Last week we had Alice Through the Looking Glass, a movie that seems like it should have been directed by Tim Burton, but wasn’t, and this week we have Teenage Mutant Ninja Turtles: Out of the Shadows, the sequel to the first rebooted Teenage Mutant Ninja Turtles movie, which seems like it should have been directed by Michael Bay like the first was. Instead we have relatively new director Dave Green to blame for this installment.
It’s been an indeterminate amount of time since the four turtle brothers defeated Shredder and his clan of ninjas saving New York. Now, Shredder is being transferred between prisons, the Foot clan attempts to break him out during the transfer, and it’s up to the Ninja Turtles to stop them, because obviously the police escort surrounding him aren’t equipped to. Through a series of events I won’t spoil here, the break out doesn’t go quite as planned, Shredder somehow meets a space alien named Krang, and Shredder and Krang agree to cooperate to destroy Earth. Why does Krang want to destroy Earth? Beats me. It’s never made clear why he cares about Earth or even knows about its existence at all. Why does Shredder agree to help? Because Krang asked nicely, I guess? Why do the turtles who feel the need to hide their existence from the world ride around in a glowing, transparent, gaudy garbage truck with arms that moves at race car speeds and shoots flames out the back?
The script of Teenage Mutant Ninja Turtles: Out of the Shadows is the greatest calamnity to be seen here. The entire through line of the film is that something bad happens for no good reason whatsoever just so the heroes have something to do, then another bad thing happens for no reason to complicate things, and so on, until the end of the movie. Add to that the fact that even the solutions come out of nowhere and the film doesn’t even follow the rules that it sets up itself, let alone any conventional reality, and you just have a bunch of things that happen solely because they are neat to look at and nothing more.
It can be said that Teenage Mutant Ninja Turtles: Out of the Shadows’ target audience is children. I don’t think this is necessarily the case since the people who loved the Turtles cartoons from the 90s are all adults now, but maybe they’re trying to get a new generation to love them, so let’s run with that premise for now. Even if 4 year-olds who are incapable of following a story are their target audience this film is still a tragedy based on the fact that there have already been quite a few films that do everything this film does in the flash and fun department and still have internally consistent story and positive messages released just this year already, let alone over the rest of this year and over the course of film history. Saying it’s a kids movie does not justify this movie’s total lack of consistency because there are so, so many kids movies that show it can be done and done really, really well.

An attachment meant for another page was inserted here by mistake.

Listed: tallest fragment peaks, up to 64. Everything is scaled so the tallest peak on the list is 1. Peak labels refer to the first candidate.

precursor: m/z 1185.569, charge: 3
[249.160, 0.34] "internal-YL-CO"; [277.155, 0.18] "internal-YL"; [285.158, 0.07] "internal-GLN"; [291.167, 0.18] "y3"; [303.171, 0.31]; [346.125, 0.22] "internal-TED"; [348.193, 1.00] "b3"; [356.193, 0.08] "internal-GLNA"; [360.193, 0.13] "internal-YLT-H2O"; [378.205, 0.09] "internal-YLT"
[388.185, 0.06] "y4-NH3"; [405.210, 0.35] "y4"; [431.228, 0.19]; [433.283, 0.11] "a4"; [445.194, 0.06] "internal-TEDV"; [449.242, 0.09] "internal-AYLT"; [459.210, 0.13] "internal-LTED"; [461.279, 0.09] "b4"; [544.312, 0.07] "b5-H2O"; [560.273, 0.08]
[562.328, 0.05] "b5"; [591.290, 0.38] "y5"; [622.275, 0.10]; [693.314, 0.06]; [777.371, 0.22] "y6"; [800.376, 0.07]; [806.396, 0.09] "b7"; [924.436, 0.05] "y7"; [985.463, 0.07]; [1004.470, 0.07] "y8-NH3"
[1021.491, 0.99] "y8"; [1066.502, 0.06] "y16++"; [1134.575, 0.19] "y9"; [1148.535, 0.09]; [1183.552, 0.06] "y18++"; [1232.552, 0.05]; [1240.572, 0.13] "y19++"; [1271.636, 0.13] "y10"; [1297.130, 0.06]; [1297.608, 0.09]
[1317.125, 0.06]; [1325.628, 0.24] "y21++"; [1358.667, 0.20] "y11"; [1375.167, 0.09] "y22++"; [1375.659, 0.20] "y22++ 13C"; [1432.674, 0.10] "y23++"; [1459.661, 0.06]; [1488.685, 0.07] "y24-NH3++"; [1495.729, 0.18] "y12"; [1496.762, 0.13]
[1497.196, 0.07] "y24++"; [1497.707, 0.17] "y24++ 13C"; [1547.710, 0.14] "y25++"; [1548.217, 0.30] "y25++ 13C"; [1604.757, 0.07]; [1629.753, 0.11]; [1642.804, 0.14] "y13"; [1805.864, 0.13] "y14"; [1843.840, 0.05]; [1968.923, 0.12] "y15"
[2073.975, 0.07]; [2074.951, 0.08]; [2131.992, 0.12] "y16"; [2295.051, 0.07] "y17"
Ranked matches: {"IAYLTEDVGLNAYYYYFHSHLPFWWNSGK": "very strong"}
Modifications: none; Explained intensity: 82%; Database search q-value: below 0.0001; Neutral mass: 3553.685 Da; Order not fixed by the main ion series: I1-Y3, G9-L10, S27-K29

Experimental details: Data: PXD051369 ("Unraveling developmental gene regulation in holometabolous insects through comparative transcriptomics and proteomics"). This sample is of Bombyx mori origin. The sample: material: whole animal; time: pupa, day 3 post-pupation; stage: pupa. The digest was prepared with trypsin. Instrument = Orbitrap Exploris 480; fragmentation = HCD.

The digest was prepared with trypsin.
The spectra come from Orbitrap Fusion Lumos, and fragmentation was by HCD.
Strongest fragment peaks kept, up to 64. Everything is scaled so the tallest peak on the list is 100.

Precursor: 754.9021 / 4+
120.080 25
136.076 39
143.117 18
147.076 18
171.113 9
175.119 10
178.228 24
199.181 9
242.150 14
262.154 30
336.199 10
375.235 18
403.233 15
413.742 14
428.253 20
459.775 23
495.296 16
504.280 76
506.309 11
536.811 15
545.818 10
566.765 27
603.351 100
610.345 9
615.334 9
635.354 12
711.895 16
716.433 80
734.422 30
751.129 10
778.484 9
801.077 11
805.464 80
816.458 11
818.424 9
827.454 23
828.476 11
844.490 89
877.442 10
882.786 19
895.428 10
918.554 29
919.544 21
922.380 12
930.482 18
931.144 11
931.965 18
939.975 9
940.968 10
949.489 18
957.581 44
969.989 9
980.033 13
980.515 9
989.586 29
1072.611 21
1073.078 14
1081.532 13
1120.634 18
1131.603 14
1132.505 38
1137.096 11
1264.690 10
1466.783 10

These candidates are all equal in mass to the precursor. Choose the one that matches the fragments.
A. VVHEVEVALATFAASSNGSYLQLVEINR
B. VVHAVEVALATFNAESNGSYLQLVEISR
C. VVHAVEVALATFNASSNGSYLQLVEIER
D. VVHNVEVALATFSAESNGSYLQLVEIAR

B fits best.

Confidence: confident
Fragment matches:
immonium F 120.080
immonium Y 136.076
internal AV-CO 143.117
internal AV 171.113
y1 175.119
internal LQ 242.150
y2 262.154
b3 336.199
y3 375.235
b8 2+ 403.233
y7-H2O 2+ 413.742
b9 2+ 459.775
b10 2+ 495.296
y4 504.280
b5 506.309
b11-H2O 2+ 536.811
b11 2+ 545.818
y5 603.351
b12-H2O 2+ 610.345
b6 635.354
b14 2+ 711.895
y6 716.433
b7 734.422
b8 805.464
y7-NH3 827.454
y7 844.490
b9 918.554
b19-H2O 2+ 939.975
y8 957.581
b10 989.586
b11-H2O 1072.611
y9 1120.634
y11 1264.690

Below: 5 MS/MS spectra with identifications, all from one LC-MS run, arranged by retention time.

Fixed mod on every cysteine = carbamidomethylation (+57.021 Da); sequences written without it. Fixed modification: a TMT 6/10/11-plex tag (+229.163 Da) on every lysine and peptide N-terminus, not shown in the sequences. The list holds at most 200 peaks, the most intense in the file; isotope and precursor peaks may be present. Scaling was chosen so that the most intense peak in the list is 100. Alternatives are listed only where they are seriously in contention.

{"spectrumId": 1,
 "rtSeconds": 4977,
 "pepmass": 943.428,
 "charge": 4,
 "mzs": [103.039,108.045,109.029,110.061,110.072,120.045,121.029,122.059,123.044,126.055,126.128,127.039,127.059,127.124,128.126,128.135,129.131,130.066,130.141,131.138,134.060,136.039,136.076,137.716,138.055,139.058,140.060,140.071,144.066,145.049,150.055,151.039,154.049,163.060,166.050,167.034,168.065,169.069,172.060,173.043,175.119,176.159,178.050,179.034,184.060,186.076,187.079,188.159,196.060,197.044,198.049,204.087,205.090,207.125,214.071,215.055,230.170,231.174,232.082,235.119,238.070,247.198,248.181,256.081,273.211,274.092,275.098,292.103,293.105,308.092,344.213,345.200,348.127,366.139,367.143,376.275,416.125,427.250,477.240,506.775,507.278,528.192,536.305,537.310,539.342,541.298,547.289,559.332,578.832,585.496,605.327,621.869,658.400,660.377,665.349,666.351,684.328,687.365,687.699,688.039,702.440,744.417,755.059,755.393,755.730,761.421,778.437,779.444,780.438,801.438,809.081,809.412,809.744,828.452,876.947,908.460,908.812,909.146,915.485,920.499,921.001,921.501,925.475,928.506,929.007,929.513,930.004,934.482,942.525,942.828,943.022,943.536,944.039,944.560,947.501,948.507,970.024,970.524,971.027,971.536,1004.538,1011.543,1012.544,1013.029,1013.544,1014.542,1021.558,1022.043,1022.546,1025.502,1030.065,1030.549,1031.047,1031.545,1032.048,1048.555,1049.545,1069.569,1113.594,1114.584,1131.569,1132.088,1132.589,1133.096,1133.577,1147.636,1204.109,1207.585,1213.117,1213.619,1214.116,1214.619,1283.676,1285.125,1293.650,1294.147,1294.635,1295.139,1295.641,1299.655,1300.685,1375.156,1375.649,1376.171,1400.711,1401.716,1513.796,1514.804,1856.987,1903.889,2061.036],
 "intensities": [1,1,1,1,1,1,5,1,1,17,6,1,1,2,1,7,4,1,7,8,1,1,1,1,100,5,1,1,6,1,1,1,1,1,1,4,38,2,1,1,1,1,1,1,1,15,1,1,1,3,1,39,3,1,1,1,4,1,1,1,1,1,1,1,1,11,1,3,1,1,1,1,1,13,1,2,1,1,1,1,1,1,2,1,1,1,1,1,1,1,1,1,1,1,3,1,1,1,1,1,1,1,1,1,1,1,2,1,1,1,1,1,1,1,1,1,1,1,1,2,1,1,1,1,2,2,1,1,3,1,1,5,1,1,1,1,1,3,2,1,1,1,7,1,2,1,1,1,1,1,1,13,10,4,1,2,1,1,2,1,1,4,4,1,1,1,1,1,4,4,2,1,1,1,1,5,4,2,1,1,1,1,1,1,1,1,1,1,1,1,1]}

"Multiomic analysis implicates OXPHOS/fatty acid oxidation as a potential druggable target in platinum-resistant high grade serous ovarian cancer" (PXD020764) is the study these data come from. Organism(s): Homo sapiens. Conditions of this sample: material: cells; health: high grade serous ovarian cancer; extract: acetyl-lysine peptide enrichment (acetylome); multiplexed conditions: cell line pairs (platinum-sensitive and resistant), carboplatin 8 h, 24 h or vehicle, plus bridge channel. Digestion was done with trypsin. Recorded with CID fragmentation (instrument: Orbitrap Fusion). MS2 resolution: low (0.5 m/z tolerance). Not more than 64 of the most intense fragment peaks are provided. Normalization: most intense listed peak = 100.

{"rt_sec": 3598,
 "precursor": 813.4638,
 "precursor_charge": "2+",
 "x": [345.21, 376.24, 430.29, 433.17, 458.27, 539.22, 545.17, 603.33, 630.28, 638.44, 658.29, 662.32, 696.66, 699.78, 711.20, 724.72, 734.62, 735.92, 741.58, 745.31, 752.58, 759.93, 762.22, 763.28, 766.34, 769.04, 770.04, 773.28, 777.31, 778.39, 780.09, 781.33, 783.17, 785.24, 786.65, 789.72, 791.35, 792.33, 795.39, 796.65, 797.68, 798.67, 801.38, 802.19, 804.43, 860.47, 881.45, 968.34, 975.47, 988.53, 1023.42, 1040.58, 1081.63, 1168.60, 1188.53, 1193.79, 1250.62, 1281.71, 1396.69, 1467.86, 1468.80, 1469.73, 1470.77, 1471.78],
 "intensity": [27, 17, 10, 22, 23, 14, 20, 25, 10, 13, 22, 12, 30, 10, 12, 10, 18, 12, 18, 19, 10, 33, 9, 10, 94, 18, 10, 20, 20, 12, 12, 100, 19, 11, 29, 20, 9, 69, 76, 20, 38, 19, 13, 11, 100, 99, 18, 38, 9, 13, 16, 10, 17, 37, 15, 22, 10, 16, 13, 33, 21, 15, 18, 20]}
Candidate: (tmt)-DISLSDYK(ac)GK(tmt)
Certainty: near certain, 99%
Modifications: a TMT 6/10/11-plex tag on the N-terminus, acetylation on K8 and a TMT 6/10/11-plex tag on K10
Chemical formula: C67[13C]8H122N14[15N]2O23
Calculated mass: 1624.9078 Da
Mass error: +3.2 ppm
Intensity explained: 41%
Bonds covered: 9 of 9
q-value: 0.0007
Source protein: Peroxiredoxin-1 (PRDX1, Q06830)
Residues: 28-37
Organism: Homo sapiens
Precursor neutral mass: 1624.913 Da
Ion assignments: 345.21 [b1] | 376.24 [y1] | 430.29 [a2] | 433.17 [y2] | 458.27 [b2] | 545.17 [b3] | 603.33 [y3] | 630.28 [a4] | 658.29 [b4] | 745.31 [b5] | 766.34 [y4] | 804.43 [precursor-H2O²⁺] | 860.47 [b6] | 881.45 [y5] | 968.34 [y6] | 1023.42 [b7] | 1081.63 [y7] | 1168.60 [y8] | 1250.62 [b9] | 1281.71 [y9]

Not everything about Teenage Mutant Ninja Turtles: Out of the Shadows (is it just me, or are movie titles getting longer and longer?) is a complete disaster. Aside from Megan Fox and Tyler Perry, neither of whom can act a lick on their best of days, the actors here really do make the best of a lousy script and director. The four guys who play the turtles them selves (Noel Fisher, Pete Ploszek, Jeremy Howard, and Alan Ritchson) really do make them fun and distinct, Will Arnett actually adds a different angle to his usual clueless but hilarious character, Stephen Amell of Arrow fame seems to be having a ton of fun and gushes with charisma, and Laura Linney (how the heck did an actress of her caliber end up here?) nearly manages to sell the gross inconsistencies of her police chief character.
As to the visuals of the film, the special effects are well done for the most part, though a few cracks do show here and there, particularly with the non human characters that aren’t turtles, but the camera work was hideous. You really would think Michael Bay directed this movie with the number of quick cuts and tight zooms to hide the fact that nothing coherent is happening. Your visual focal points move faster than even the action does, so you are not able to focus on a thing throughout much of the film. This is entirely on purpose as the director knows that if he allows the audience to see what’s going on for even a second the entire illusion falls apart, and while this is a technique that is hardly confined to this movie (not by a long shot) it is one of filmdom’s most unforgivable sins. If you can’t keep suspension of disbelief without using visuals to confuse your audience, then you have a story that isn’t worth telling in the first place.
Obviously I don’t recommend Teenage Mutant Turtles: Out of the Shadows, even when it comes out on television as something to occupy your toddlers while you do something else. It’s downright insulting to adults and teaches children all the wrong lessons about what makes a good story making them settle for crap like this.
Rating: 3.0 out of 10 (and most of that because of the acting and it’s fun seeing turtles)